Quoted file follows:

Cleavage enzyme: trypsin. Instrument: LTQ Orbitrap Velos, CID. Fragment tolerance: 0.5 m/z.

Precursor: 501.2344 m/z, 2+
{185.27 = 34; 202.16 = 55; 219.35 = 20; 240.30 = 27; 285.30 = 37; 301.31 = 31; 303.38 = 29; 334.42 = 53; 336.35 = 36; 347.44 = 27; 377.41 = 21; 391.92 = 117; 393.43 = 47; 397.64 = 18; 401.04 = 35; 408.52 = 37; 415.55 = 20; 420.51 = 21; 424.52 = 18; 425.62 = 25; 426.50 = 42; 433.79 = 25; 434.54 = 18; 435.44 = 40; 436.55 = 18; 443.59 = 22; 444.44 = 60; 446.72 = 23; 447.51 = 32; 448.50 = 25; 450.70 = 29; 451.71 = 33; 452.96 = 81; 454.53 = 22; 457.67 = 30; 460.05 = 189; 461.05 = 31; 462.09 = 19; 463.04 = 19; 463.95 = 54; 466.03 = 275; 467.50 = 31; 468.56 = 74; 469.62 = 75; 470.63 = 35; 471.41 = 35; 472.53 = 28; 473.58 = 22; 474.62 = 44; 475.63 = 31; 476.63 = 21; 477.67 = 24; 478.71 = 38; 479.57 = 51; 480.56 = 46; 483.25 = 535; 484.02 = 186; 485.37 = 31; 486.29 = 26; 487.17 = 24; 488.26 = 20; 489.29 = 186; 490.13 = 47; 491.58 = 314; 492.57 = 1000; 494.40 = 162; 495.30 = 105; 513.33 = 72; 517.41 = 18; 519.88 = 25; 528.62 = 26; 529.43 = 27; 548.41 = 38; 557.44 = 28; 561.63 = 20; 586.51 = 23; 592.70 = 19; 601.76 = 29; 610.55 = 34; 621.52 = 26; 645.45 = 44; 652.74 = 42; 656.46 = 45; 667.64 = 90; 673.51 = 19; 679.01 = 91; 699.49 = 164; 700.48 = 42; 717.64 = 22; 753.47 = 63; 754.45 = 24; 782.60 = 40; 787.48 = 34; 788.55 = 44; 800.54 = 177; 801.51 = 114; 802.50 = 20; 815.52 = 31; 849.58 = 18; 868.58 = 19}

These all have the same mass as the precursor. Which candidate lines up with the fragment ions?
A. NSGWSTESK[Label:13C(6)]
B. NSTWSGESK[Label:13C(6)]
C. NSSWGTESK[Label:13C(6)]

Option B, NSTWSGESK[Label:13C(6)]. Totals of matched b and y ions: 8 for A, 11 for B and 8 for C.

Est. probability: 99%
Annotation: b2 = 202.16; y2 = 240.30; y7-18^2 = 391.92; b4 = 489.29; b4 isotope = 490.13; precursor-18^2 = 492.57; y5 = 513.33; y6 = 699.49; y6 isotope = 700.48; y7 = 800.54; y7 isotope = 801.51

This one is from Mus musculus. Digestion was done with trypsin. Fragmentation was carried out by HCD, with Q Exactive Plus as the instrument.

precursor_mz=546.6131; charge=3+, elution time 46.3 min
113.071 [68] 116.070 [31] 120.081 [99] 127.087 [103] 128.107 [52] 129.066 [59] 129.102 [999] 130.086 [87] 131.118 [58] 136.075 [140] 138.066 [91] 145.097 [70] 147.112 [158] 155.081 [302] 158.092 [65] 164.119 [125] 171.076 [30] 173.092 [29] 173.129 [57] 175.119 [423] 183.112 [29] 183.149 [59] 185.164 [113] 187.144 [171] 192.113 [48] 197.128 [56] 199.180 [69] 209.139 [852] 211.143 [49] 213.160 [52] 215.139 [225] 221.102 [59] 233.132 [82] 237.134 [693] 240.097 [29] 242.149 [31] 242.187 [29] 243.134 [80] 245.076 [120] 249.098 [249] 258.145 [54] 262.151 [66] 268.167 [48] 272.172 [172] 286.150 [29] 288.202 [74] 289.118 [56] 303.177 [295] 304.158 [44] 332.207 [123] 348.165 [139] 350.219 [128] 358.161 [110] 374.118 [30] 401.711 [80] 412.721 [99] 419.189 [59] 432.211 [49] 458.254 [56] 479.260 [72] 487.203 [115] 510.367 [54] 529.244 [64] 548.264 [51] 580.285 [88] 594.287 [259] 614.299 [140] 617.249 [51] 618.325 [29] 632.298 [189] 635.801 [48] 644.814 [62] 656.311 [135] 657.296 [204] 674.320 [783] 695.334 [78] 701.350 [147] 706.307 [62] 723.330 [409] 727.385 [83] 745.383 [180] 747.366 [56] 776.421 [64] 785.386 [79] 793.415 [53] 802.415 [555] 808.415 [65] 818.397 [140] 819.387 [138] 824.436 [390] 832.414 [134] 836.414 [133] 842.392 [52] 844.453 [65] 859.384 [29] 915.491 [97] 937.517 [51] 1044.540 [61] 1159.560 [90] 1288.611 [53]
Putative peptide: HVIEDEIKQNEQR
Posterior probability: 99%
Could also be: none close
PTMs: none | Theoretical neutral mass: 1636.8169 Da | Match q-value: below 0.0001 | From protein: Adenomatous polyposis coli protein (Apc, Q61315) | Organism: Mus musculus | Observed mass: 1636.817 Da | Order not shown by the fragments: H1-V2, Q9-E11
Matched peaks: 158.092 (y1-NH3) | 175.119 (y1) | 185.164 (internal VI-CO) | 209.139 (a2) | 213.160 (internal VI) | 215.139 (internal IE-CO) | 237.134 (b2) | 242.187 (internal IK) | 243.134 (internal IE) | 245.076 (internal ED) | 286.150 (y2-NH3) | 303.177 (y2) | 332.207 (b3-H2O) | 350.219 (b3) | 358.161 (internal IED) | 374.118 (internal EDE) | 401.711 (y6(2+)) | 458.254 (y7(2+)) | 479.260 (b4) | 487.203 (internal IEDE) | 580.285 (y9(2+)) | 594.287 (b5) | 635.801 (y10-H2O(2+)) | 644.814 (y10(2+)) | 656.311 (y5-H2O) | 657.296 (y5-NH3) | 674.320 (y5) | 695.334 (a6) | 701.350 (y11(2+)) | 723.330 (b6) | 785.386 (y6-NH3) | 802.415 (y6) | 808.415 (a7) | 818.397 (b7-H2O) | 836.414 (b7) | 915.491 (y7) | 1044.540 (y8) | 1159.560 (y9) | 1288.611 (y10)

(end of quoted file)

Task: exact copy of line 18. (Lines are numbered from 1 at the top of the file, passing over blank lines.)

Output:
Matched peaks: 158.092 (y1-NH3) | 175.119 (y1) | 185.164 (internal VI-CO) | 209.139 (a2) | 213.160 (internal VI) | 215.139 (internal IE-CO) | 237.134 (b2) | 242.187 (internal IK) | 243.134 (internal IE) | 245.076 (internal ED) | 286.150 (y2-NH3) | 303.177 (y2) | 332.207 (b3-H2O) | 350.219 (b3) | 358.161 (internal IED) | 374.118 (internal EDE) | 401.711 (y6(2+)) | 458.254 (y7(2+)) | 479.260 (b4) | 487.203 (internal IEDE) | 580.285 (y9(2+)) | 594.287 (b5) | 635.801 (y10-H2O(2+)) | 644.814 (y10(2+)) | 656.311 (y5-H2O) | 657.296 (y5-NH3) | 674.320 (y5) | 695.334 (a6) | 701.350 (y11(2+)) | 723.330 (b6) | 785.386 (y6-NH3) | 802.415 (y6) | 808.415 (a7) | 818.397 (b7-H2O) | 836.414 (b7) | 915.491 (y7) | 1044.540 (y8) | 1159.560 (y9) | 1288.611 (y10)